Five Great iPad Apps to Replace PowerPoint
Greg | On 04, Feb 2012
February 5 is the beginning of “just say no to PowerPoint week.” If you work with techno-enthusiasts who plan to observe the holiday, you might need to get your iPad ready with some other options. In the process, you might even discover that some apps that are better than PowerPoint. Here are the top five iPad apps that can serve as PowerPoint alternatives.
It’s no surprise that Apple offers its own alternative to PowerPoint. Keynote, also available on the Mac, is a fully featured presenting tool that makes PowerPoint look like it was last updated in 2004. You’ll find that the transitions are much smoother and better looking than PowerPoint. There are also some very well-designed templates included, though it would be nice to see more. One drawback—you’ll either need to edit them on your iPad or buy a Mac.
Prezi is a completely different way of thinking about presentations. Rather than creating individual slides, you use a large canvas with nearly infinite zooming abilities. Your “slides” appear as the screen zooms in and out of the static image you created. The system works well and it’s a great chance to show off that you were smart enough to find a completely new way to show presentations. Best of all, Prezi is free.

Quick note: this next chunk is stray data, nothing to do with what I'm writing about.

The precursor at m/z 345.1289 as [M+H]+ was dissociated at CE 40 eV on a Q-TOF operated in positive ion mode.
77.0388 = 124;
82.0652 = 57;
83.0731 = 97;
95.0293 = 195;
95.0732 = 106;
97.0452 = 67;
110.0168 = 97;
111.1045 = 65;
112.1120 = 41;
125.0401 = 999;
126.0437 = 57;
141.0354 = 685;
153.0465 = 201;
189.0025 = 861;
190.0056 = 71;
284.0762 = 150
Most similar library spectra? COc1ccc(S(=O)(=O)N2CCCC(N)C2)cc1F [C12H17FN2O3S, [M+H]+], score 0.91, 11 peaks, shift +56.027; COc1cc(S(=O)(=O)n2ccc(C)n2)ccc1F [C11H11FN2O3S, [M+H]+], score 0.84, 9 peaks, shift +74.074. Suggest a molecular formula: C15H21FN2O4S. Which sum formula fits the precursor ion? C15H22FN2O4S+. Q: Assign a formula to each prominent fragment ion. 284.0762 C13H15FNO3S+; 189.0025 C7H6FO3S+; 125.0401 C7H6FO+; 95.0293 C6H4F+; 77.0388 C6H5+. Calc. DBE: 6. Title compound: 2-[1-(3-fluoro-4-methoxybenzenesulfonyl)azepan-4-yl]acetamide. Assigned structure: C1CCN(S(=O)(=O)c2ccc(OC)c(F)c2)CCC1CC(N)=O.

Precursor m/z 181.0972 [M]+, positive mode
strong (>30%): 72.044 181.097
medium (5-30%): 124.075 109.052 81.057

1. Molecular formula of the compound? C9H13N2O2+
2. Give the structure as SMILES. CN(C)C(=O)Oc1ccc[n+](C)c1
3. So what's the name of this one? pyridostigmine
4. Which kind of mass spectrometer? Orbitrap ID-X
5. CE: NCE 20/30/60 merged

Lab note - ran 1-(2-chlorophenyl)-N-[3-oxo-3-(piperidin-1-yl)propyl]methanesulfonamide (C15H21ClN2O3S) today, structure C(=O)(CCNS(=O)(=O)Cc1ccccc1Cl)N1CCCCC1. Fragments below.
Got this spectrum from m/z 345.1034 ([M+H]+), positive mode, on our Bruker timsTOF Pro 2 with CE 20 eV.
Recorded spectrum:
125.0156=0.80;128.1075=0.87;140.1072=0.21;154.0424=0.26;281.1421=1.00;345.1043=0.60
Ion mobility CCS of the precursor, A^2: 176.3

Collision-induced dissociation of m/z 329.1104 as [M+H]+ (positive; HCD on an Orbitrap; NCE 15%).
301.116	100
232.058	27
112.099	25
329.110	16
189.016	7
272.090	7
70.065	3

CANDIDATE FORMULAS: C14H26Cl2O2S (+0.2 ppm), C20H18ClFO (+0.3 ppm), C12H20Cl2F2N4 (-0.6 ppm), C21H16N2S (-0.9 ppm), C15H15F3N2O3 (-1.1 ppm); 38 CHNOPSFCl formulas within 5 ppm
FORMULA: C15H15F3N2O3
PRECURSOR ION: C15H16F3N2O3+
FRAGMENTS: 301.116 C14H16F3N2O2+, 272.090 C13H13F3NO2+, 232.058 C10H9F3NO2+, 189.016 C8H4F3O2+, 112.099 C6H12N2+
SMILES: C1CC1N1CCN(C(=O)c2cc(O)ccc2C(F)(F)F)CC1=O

This app can do what you would expect of a typical presentation tool, including working with images, video, and sound. The best feature of this app is that you can add hyperlinks to individual buttons or text. In other words, you no longer have to move through slides sequentially. This tool is perfect for sales presentations or educational diagrams.
Presentation is mainly designed for sales teams and provides a number of pre-designed templates. The app lacks some features and the ability to customize your layout, but it is an excellent way to create presentations quickly and simply. It can also be used to create flyers, greeting cards, or other promotional materials.
This app has a very severe limitation along with an impressive feature. The limitation is that you can only show a PDF. That’s right—no transitions, exciting animations, or graphs that build. However, the feature that nearly makes up for it is that you can wirelessly control up to 15 other iOS devices running Conference Pad. If you hold your finger on the screen, a laser pointer appears, both on your iPad and on all of the connected screens. Still, there is a significant drawback. All viewers have to have an iOS device with Conference Pad installed. At $4.99, that might be a tough sell to everyone at your next meeting.
Have you tried out any of these apps? What other Powerpoint alternatives have you tried out lately? Let us know in the comments.